The US Centers for Disease Control and Preventions (CDC) and US Food and Drug Administration (FDA) are working alongside state health officials to investigate a multistate outbreak of Salmonella Enteritidis infections that are suspected to be linked to shell eggs produced by Gravel Ridge Farms.
There have been an influx of Salmonella outbreaks linked to poultry this year including an outbreak linked to Rose Acre Farms shell eggs. The previous outbreak, which consisted of infections caused by Salmonella Braenderup, also resulted in 200 million eggs being recalled. The outbreak has since been declared over by the CDC.
As of September 7, 2018, there have been 14 cases of the Salmonella Enteritidis reported from 2 states. Illnesses started on dates ranging from July 10, 2018 to August 7, 2018 with those who have fallen ill between the ages of 1 and 94 years; half of those infected are female. Two of the individuals have required hospitalization for their illnesses, but as of September 10, 2018, no deaths have been reported.
Information is available for 9 of the 14 cases, according to the CDC. Illness that occurred after August 22, 2018 may not be reported yet due to the Salmonella reporting timeline.
Whole genome sequencing performed on bacteria collected from the ill individuals revealed that they were closely related genetically, which suggests a common source of infection for those associated with the outbreak.
As part of the outbreak investigation, health officials conducted interviews with ill individuals about the foods they consumed in the week prior to the onset of illness. According to the CDC, 13 of the 14 individuals (93%) reported consuming restaurant dishes made with eggs. The restaurants that were mentioned in the interviews were contacted by health officials and reported using shell eggs.
The FDA and state health officials traced the source of the shell eggs supplied to the restaurants to Gravel Ridge Farms in Cullman, Alabama.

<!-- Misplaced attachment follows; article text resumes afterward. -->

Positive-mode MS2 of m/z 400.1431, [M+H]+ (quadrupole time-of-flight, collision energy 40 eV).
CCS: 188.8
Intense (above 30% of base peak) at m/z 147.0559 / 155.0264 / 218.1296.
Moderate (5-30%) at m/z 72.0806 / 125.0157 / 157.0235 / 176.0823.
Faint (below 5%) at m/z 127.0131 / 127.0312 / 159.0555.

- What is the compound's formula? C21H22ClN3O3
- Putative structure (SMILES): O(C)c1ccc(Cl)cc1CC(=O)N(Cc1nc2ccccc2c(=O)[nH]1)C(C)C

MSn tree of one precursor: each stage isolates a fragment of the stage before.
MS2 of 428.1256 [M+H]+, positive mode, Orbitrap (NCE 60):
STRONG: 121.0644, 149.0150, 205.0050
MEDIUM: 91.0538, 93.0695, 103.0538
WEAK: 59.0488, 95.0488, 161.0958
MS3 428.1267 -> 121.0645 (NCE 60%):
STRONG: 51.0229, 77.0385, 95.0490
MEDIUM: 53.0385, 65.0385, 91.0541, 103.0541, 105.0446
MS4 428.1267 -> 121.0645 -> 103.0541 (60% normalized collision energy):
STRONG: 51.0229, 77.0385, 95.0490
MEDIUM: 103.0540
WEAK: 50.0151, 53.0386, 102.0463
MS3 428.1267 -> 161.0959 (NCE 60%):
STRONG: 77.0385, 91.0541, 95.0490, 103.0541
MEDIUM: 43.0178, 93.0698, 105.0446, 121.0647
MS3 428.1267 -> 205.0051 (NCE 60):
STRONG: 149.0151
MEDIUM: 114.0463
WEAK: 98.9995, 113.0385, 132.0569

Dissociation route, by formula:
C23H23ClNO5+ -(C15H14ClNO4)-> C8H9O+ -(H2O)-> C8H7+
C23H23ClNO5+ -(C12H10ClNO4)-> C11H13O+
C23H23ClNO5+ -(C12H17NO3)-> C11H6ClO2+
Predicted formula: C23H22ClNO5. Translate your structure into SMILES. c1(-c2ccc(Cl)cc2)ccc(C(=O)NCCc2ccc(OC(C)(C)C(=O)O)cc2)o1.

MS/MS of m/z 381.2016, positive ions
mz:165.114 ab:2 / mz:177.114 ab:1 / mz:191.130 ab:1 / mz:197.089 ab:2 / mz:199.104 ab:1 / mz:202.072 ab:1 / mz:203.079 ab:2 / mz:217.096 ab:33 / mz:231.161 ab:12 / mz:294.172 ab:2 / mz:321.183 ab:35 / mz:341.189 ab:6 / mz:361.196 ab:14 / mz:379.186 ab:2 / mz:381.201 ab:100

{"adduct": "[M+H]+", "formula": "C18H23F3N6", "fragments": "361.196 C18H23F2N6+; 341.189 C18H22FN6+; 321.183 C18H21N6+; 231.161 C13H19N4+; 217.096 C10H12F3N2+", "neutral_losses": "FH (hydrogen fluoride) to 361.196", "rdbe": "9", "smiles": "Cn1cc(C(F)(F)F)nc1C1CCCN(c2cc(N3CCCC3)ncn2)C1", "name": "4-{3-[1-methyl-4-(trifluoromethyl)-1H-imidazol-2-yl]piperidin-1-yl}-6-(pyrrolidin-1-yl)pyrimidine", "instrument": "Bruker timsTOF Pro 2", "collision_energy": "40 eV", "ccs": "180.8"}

On September 8, 2018, Gravel Ridge Farms issued a recall for packages of 1 dozen and 2.5 dozen cage-free large eggs. The recalled products have “best if used by” dates ranging from July 25, 2018 to October 3, 2018. The affected products were sold to restaurants and in grocery stores in Alabama, Georgia, and Tennessee.
In addition to the recall, the company has also stopped shipments of the eggs.
According to a tweet issued by the FDA, health officials have started inspecting the Gravel Ridge Farm facility to determine if there is an outbreak source in the facility. (See tweet.)
The CDC advises consumers to throw away or return any Gravel Ridge Farm eggs, regardless of the expiration date.
Salmonella can cause diarrhea, abdominal cramps, and fever within 12 to 72 hours of the consumption of contaminated food. The illness usually persists for 4 to 7 days and most individuals recover without treatment; however, in some cases, hospitalization may be required. Young children, older adults, and individuals with weakened immune systems are more vulnerable to complications.
Health care providers living in areas affected by the outbreak should be cognizant of these symptoms and consider Salmonella as a potential diagnosis if a patient presents with them.
This is an ongoing investigation and the CDC will provide more information as it becomes available.
For the most recent case counts associated with the Multistate Salmonella Outbreak Linked to Gravel Ridge Farm shell eggs, check out the Contagion® Outbreak Monitor.